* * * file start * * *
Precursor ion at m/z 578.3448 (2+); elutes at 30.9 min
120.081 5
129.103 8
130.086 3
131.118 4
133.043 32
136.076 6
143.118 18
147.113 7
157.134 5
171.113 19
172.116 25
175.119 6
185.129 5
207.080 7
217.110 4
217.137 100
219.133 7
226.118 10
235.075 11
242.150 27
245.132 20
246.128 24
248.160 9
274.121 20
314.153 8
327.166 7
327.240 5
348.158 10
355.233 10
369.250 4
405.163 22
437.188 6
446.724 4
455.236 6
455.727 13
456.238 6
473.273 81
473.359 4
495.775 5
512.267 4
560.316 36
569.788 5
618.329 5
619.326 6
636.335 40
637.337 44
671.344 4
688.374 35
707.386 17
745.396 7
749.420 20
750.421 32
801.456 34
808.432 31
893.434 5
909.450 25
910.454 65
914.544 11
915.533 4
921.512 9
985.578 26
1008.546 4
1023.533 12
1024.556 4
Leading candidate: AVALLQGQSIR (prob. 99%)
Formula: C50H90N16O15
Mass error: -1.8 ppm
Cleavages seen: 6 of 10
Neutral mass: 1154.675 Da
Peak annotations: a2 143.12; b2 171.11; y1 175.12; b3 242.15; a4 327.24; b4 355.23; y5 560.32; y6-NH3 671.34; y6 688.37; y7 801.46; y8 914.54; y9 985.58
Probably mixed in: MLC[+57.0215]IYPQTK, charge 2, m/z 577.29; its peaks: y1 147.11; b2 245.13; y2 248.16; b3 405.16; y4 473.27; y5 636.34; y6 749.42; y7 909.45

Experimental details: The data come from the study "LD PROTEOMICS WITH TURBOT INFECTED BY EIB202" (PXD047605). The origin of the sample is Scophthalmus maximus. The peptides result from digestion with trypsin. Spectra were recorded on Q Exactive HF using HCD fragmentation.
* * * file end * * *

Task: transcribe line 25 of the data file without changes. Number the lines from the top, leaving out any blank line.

274.121 20